Finite Element Analysis for Design Engineers

Finite Element Analysis for Design Engineers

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Finite Element Analysis (FEA) has been widely implemented by the automotive industry as a productivity tool for design engineers to reduce both development time and cost. This essential work serves as a guide for FEA as a design tool and addresses the specific needs of design engineers to improve productivity. It provides a clear presentation that will help practitioners to avoid mistakes. Easy to use examples of FEA fundamentals are clearly presented that can be simply applied during the product development process. The FEA process is fully explored in this fundamental and practical approach that includes: Understanding FEA basicsCommonly used modeling techniquesApplication of FEA in the design processFundamental errors and their effect on the quality of resultsHands-on simple and informative exercisesThis indispensable guide provides design engineers with proven methods to analyze their own work while it is still in the form of easily modifiable CAD models. Simple and informative exercises provide examples for improving the process to deliver quick turnaround times and prompt implementation.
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Product details

  • Hardback | 284 pages
  • 152 x 229 x 24mm | 784g
  • SAE International
  • Warrendale, United States
  • Revised
  • 2nd Revised edition
  • 0768082315
  • 9780768082319

Table of contents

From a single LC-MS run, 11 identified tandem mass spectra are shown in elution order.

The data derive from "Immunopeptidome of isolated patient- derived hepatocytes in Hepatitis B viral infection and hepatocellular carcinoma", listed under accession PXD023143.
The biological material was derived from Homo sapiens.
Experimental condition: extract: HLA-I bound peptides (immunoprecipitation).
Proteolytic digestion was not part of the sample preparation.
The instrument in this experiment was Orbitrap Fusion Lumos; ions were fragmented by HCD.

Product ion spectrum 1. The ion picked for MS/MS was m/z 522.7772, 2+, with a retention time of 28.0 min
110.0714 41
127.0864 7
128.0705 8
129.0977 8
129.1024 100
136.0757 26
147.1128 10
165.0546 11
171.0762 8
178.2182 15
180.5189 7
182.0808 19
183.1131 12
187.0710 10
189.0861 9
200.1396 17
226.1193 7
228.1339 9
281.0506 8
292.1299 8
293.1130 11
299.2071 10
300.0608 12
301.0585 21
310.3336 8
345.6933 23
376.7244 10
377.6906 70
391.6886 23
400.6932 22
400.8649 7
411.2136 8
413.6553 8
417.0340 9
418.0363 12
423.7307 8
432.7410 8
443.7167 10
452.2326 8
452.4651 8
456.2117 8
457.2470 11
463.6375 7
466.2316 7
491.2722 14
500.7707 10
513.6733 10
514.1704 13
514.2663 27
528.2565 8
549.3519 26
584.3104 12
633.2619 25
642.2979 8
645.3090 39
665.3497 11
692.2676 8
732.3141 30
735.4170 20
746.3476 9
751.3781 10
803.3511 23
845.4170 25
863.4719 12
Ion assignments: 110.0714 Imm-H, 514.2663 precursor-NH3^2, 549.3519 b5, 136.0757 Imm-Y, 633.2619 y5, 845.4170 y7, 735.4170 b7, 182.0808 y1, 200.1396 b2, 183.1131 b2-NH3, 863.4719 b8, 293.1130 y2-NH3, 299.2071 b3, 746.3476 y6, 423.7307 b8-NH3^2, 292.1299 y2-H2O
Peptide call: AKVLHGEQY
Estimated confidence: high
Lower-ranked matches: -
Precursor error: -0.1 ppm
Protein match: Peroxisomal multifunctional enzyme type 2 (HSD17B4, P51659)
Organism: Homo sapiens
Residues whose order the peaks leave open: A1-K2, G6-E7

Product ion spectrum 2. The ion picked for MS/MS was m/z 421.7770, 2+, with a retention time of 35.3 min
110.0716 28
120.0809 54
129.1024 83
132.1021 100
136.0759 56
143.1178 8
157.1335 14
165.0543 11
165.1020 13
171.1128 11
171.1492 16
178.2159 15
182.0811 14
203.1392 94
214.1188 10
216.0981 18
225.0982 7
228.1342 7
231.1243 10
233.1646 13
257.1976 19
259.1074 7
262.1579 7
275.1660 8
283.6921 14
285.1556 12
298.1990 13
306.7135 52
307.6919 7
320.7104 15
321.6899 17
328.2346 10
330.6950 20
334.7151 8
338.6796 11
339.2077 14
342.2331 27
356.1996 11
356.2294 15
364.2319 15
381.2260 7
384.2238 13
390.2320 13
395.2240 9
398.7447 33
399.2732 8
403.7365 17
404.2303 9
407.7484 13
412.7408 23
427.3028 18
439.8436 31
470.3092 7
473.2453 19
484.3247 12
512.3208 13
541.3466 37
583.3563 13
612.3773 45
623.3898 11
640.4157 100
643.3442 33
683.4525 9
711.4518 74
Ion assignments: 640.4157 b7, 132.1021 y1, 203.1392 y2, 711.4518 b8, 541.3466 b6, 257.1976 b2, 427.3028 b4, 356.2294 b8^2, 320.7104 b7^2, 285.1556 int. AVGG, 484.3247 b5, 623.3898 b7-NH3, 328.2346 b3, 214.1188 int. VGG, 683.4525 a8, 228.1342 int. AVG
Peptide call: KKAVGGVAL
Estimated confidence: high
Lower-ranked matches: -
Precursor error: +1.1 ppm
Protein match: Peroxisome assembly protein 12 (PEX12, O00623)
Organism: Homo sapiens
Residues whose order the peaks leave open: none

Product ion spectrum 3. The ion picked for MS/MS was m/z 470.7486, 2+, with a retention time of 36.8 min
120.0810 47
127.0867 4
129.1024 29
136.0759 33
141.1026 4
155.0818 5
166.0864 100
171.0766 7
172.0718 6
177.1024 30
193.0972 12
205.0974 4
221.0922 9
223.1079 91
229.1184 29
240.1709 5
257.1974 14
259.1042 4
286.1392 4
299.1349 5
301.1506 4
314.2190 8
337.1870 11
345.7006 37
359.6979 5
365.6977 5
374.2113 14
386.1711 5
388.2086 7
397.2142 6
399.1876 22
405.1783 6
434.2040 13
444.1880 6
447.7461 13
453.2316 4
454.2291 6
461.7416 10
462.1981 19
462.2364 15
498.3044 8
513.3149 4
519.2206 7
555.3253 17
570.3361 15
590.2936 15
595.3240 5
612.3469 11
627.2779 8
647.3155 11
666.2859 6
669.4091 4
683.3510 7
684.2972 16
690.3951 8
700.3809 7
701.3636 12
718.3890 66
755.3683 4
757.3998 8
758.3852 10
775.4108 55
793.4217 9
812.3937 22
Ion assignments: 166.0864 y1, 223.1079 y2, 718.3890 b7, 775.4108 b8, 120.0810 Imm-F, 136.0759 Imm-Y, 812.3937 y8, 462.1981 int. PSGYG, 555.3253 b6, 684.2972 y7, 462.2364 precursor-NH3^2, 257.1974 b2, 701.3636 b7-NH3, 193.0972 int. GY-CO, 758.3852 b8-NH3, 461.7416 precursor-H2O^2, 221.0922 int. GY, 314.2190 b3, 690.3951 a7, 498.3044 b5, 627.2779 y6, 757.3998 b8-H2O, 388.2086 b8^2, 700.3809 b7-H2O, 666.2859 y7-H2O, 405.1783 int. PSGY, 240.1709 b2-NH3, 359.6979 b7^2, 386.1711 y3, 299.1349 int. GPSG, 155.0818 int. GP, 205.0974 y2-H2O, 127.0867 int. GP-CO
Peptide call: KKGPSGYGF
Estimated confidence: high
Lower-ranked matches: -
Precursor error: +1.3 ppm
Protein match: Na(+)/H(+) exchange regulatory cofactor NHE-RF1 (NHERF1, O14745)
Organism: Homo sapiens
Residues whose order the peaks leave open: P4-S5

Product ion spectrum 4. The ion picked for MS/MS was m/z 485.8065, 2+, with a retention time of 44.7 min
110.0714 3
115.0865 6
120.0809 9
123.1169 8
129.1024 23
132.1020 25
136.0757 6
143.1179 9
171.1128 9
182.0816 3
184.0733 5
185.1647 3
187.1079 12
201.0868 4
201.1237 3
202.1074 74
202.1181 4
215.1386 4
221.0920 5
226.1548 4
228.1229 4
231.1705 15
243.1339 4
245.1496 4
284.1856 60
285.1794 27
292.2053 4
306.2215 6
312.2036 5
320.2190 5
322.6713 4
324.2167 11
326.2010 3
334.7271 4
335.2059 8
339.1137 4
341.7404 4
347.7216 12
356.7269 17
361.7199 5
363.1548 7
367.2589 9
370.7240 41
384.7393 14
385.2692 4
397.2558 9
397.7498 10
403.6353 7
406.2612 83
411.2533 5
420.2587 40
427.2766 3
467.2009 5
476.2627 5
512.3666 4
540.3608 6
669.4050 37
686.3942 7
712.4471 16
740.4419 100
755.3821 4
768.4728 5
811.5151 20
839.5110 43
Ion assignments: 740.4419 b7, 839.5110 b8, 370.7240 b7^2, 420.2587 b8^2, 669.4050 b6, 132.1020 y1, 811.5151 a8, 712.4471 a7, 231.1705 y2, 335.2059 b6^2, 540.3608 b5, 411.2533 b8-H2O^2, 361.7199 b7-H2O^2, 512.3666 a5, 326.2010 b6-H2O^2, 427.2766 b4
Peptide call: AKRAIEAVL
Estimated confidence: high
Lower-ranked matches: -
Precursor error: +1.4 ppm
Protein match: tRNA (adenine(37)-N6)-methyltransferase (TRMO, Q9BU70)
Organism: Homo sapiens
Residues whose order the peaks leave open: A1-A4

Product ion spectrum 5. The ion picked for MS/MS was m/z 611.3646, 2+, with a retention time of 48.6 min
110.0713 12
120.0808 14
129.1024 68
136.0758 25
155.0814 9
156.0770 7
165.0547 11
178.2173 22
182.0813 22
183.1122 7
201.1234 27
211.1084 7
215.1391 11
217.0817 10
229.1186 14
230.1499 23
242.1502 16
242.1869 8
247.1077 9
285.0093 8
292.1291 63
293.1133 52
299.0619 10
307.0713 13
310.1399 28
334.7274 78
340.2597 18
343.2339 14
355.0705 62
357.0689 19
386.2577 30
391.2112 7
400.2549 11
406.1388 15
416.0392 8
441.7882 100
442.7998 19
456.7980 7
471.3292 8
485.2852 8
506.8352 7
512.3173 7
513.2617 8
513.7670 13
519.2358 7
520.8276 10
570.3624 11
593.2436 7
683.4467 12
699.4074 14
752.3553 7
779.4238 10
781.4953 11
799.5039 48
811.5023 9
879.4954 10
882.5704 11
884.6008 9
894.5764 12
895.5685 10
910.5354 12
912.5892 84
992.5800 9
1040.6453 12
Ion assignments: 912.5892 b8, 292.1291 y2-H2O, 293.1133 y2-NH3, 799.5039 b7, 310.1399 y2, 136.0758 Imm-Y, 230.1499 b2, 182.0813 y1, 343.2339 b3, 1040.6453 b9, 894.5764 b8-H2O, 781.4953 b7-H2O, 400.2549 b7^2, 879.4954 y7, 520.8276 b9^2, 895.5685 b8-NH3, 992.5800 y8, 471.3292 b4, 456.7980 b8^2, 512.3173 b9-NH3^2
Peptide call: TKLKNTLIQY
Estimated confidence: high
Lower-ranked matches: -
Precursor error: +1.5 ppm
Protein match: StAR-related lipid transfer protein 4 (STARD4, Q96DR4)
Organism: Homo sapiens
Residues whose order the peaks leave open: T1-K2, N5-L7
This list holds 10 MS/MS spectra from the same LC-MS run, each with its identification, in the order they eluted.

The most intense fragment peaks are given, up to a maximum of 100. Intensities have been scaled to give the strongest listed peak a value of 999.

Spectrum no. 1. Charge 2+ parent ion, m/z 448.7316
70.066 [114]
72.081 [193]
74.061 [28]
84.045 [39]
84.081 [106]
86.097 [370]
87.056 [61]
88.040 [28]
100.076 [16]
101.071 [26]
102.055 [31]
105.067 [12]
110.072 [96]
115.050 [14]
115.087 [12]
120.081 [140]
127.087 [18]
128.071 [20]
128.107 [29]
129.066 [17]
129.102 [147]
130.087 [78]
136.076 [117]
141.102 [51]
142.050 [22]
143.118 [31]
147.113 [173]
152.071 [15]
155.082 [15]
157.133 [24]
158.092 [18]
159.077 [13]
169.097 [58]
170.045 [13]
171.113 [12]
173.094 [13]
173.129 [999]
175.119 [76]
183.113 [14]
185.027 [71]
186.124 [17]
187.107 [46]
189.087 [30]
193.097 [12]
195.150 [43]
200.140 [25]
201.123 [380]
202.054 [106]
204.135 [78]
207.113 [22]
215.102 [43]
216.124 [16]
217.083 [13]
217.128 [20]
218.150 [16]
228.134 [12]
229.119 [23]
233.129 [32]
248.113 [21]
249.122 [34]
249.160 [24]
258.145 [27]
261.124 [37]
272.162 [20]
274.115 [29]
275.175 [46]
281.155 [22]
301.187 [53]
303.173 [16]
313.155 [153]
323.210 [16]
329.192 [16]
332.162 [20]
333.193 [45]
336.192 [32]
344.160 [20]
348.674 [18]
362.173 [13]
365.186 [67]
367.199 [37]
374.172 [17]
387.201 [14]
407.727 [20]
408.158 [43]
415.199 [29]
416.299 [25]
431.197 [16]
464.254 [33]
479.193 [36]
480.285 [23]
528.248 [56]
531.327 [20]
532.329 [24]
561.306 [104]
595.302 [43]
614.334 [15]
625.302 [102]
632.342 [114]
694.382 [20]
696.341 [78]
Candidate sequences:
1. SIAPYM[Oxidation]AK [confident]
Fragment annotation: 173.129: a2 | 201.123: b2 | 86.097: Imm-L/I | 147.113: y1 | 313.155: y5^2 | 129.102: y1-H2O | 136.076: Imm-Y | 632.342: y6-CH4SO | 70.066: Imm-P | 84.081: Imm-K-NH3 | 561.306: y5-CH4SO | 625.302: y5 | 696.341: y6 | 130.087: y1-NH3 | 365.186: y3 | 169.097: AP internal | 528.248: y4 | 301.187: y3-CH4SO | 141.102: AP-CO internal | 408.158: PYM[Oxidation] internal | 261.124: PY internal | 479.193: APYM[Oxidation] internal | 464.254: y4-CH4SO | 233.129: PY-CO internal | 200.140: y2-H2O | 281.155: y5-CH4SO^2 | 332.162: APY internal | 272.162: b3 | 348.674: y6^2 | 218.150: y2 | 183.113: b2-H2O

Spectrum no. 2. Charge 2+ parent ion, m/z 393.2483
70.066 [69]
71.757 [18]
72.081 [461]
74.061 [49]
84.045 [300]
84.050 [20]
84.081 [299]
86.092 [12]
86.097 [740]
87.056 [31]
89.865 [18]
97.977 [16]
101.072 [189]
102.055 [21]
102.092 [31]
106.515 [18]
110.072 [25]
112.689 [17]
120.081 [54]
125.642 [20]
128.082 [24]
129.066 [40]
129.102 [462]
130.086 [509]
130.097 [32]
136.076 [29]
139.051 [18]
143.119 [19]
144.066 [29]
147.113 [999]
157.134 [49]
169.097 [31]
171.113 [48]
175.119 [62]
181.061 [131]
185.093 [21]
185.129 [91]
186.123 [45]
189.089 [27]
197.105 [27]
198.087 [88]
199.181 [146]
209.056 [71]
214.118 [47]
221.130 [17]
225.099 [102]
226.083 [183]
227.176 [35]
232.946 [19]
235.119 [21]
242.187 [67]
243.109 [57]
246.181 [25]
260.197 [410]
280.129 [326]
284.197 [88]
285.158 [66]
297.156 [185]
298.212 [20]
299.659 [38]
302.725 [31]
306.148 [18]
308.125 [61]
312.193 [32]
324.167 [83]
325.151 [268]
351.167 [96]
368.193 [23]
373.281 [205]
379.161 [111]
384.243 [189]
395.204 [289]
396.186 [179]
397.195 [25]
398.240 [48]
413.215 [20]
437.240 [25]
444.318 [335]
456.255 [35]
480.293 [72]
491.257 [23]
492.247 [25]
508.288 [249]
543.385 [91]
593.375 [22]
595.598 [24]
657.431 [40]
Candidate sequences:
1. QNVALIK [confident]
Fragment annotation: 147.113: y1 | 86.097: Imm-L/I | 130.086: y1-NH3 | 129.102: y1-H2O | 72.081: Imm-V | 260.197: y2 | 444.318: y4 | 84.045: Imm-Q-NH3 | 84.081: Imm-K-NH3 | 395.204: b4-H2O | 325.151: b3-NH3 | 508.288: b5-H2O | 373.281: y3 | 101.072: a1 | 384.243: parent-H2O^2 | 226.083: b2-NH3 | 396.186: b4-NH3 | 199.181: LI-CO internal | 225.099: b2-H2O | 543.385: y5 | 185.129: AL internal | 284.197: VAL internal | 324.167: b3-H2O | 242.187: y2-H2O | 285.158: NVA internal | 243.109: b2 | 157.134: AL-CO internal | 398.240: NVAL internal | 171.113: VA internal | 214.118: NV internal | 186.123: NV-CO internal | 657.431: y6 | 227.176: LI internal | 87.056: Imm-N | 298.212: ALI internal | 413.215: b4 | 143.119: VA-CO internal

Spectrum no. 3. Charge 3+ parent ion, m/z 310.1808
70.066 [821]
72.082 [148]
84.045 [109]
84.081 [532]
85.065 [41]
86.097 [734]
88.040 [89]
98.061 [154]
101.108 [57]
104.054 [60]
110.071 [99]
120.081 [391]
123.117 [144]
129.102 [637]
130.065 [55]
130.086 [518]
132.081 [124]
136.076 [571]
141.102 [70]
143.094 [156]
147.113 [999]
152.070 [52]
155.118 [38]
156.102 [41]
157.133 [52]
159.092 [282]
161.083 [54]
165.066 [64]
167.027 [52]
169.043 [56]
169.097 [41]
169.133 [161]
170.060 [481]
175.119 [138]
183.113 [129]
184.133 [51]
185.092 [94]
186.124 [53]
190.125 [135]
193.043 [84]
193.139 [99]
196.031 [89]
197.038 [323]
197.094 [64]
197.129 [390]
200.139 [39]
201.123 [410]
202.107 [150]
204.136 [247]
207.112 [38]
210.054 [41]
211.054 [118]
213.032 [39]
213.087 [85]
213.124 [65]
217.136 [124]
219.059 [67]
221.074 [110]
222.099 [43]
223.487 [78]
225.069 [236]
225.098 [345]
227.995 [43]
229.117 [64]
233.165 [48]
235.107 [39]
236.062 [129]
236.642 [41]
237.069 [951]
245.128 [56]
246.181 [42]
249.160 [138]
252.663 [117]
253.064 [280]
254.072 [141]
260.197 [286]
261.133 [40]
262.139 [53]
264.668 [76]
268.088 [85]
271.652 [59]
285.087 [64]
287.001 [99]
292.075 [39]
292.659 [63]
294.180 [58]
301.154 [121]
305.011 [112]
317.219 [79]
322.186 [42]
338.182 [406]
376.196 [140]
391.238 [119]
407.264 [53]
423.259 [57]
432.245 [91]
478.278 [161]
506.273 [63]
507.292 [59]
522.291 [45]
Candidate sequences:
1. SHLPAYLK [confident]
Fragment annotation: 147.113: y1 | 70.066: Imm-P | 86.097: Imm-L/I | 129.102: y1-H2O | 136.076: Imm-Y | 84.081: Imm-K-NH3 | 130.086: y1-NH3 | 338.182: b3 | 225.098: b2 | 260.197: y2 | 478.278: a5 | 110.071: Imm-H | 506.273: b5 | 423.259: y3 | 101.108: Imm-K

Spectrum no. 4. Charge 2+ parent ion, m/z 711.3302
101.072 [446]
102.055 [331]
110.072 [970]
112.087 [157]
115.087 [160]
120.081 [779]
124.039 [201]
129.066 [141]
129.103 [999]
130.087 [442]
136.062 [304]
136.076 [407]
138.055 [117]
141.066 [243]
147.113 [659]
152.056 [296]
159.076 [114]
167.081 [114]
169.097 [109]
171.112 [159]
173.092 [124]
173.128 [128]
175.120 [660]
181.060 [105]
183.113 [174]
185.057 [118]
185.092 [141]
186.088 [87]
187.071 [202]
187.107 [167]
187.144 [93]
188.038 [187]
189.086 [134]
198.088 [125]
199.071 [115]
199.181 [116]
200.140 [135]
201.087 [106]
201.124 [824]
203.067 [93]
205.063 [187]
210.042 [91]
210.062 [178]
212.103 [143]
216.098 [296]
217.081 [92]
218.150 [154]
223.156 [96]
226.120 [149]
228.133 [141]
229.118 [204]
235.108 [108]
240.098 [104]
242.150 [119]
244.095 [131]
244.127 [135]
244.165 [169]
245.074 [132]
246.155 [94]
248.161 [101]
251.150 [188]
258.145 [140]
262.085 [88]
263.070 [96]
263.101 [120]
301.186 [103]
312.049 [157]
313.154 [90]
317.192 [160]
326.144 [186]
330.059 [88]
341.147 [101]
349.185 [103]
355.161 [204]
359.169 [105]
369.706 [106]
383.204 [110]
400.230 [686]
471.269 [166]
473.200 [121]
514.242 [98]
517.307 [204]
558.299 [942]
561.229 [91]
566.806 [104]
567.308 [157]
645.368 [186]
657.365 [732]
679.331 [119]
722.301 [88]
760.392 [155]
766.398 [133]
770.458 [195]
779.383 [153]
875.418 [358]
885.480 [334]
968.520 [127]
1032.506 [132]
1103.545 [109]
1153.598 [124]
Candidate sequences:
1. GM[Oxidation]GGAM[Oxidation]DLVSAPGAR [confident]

AcknowledgementsPrefaceChapter 1:?Introduction1.1 What Is Finite Element Analysis?1.2 What Is the Place of Finite Element Analysis Among Other Tools of Computer-Aided Engineering?1.3 Fields of Application of FEA and Mechanism Analysis; Differences Between Structures and Mechanisms1.4 Fields of Application of FEA and CFD1.5 What Is "FEA for Design Engineers"?1.6 Importance of Hands-On ExercisesChapter 2:?From CAD Model to Results of Finite Element Analysis2.1 Formulation of the Mathematical Model2.2 Selecting Numerical Method to Solve the Mathematical Model2.2.1 Selected Numerical Methods in Computer Aided Engineering2.2.2 Reasons for the Dominance of Finite Element Method2.3 The Finite Element Model2.3.1 Meshing2.3.2 Formulation of Finite-Element Equations2.3.3 Errors in FEA Results2.4 Verification and Validation of FEA ResultsChapter 3:?Fundamental Concepts of Finite Element Analysis3.1 Formulation of a Finite Element3.1.1 Closer Look at Finite Element3.1.2 Requirements to be Satisfied by Displacement Interpolation Functions3.1.3 Artificial Restraints3.2 The Choice of Discretization3.3 Types of Finite Elements3.3.1 Element Dimensionality3.3.2 Element Shape3.3.3 Element Order and Element Type3.3.4 Summary of Commonly Used Elements3.3.5 Element Modeling CapabilitiesChapter 4:?Controlling Discretization Errors4.1 Presenting Stress Results4.2 Types of Convergence Process4.2.1 h Convergence by Global Mesh Refinement4.2.2 h Convergence Process by Local Mesh Refinement4.2.3 Adaptive h Convergence Process4.2.4 p Convergence Process4.2.5 The Choice of Convergence Process4.3 Discretization Error4.3.1 Convergence Error4.3.2 Solution Error4.4 Problems With Convergence4.4.1 Stress Singularity4.4.2 Displacement Singularity4.5 Hands-On Exercises4.5.1 Hollow Plate (Figure 4.33)4.5.2 L Bracket (Figure 4.34)4.5.3 2D Beam (Figure 4.35)Chapter 5:?Finite Element Mesh5.1 Meshing Techniques5.1.1 Manual Meshing5.1.2 Semiautomatic Meshing5.1.3 Automeshing5.2 Mesh Compatibility5.2.1 Compatible Elements5.2.2 Incompatible Elements5.2.3 Forced Compatibility5.3 Common Meshing Problems5.3.1 Element Distortion5.3.2 Mesh Adequacy5.3.3 Element Mapping to Geometry5.3.4 Incorrect Conversion to Shell Model5.4 Hands-On Exercises5.4.1 BRACKET01 (Figure 5.24)5.4.2 Cantilever Beam (Figure 5.25)Chapter 6:?Modeling Process6.1 Modeling Steps6.1.1 Definition of the Objective of Analysis6.1.2 Selection of the Units of Measurement6.1.3 Geometry Preparation6.1.4 Definition of Material Properties6.1.5 Definition of Boundary Conditions6.2 Modeling Techniques6.2.1 Mirror Symmetry and Antisymmetry Boundary Conditions6.2.2 Axial Symmetry6.2.3 Cyclic Symmetry6.2.4 Realignment of Degrees of Freedom6.3 Hands-On Exercises6.3.1 BRACKET02-1 (Figure 6.14)6.3.2 BRACKET02-2 (Figure 6.15)6.3.3 BRACKET02-3 (Figure 6.16)6.3.4 Shaft (Figure 6.17)6.3.5 Pressure Tank (Figure 6.18)6.3.6 RING (Figure 6.19)6.3.7 Link (Figure 6.20)Chapter 7:?Nonlinear Static Structural Analysis7.1 Classification of Different Types of Nonlinearities7.2 Large Displacement Analysis7.3 Membrane Stress Stiffening7.4 Contact7.5 Hands-On Exercises7.5.1 Cantilever Beam (Figure 7.1)7.5.2 Torsion Shaft (Figure 7.7)7.5.3 Round Plate (Figure 7.12)7.5.4 LINK (Figure 7.17)7.5.5 Sliding Support (Figure 7.18)7.5.6 CLAMP01 (Figure 7.21)7.5.7 CLAMP02 (Figure 7.26)7.5.8 Shrink Fit (Figure 7.27)Chapter 8:?Nonlinear Material Analysis8.1 Review of Nonlinear Material Models8.2 Elastic-Perfectly Plastic Material Model8.3 Use of Nonlinear Material to Control Stress Singularity8.4 Other Types of Nonlinearities8.5 Hands-On Exercises8.5.1 BRACKET NL (Figure 8.3)8.5.2 L BRACKET (Figure 8.7)Chapter 9:?Modal Analysis9.1 Differences Between Modal and Static Analysis 9.2 Interpretation of Displacement and Stress Results in Modal Analysis9.3 Modal Analysis With Rigid Body Modes9.4 Importance of Supports in Modal Analysis9.5 Applications of Modal Analysis9.5.1 Finding Modal Frequencies and Associated Shapes of Vibration9.5.2 Locating "Weak Spots" in Structure9.5.3 Modal Analysis Provides Input to Vibration Analysis9.6 Prestress Modal Analysis9.7 Symmetry and Antisymmetry Boundary Conditions in Modal Analysis9.8 Convergence of Modal Frequencies9.9 Meshing Consideration for Modal Analysis9.10 Hands-On Exercises9.10.1 Tuning Fork (Figure 9.12)9.10.2 Box (Figure 9.1)9.10.3 Airplane (Figure 9.2)9.10.4 Ball (Figure 9.4)9.10.5 Link (Figure 9.5)9.10.6 Helicopter Blade (Figure 9.7)9.10.7 Column (Figure 9.8)9.10.8 Bracket (Figure 9.10)Chapter 10:?Buckling Analysis10.1 Linear Buckling Analysis10.2 Convergence of Results in Linear Buckling Analysis10.3 Nonlinear Buckling Analysis10.4 Summary10.5 Hands-On Exercises10.5.1 Notched Column-Free End (Figure 10.1)10.5.2 Notched Column-Sliding End (Figure 10.2)10.5.3 Button (Figure 10.11)10.5.4 Curved Column (Figure 10.15)10.5.5 Stand (Figure 10.16)10.5.6 CURVED_SHEET (Figure 10.17)Chapter 11:?Vibration Analysis11.1 Modal Superposition Method11.2 Time Response Analysis11.3 Frequency Response Analysis./li>11.4 Nonlinear Vibration Analysis11.5 Hands-On Exercises11.5.1 Hammer Impulse Load (Figure 11.2)11.5.2 Hammer Beating (Figure 11.2)11.5.3 ELBOW_PIPE (Figure 11.7)11.5.4 Centrifuge (Figure 11.10)11.5.5 PLANK (Figure 11.13)Chapter 12:?Thermal Analysis12.1 Heat Transfer Induced by Prescribed Temperatures12.2 Heat Transfer Induced by Heat Power and Convection12.3 Heat Transfer by Radiation12.4 Modeling Considerations in Thermal Analysis12.5 Challenges in Thermal Analysis12.6 Hand-On Exercises12.6.1 Bracket (Figure 12.1)12.6.2 Heat Sink (Figure 12.2)12.6.3 Channel (Figure 12.4)12.6.4 Space Heater (Figure 12.6)Chapter 13:?Implementation of Finite Element Analysis in the Design Process13.1 Differences Between CAD and FEA Geometry13.1.1 Defeaturing13.1.2 Idealization13.1.3 Cleanup13.2 Common Meshing Problems13.3 Mesh Inadequacy13.4 Integration of CAD and FEA Software13.4.1 Stand-Alone FEA Software13.4.2 FEA Programs Integrated With CAD13.4.3 Computer-Aided Engineering Programs13.5 FEA Implementation13.5.1 Positioning of CAD and FEA Activities13.5.2 Personnel Training13.5.3 FEA Program Selection13.5.4 Hardware Selection13.5.5 Building Confidence in the FEA13.5.6 Return-On Investment13.6 FEA Project13.6.1 Major Steps in FEA Project13.6.2 FEA Report13.6.3 Importance of Documentation and Backups13.6.4 Contracting Out FEA Services13.6.5 Common Errors in the FEA ManagementChapter 14:?Misconceptions and Frequently Asked Questions14.1 FEA Quiz14.2 Frequently Asked QuestionsChapter 15:?FEA ResourcesReferencesChapter 16:?Glossary of TermsChapter 17:?List of ExercisesIndexAbout the Author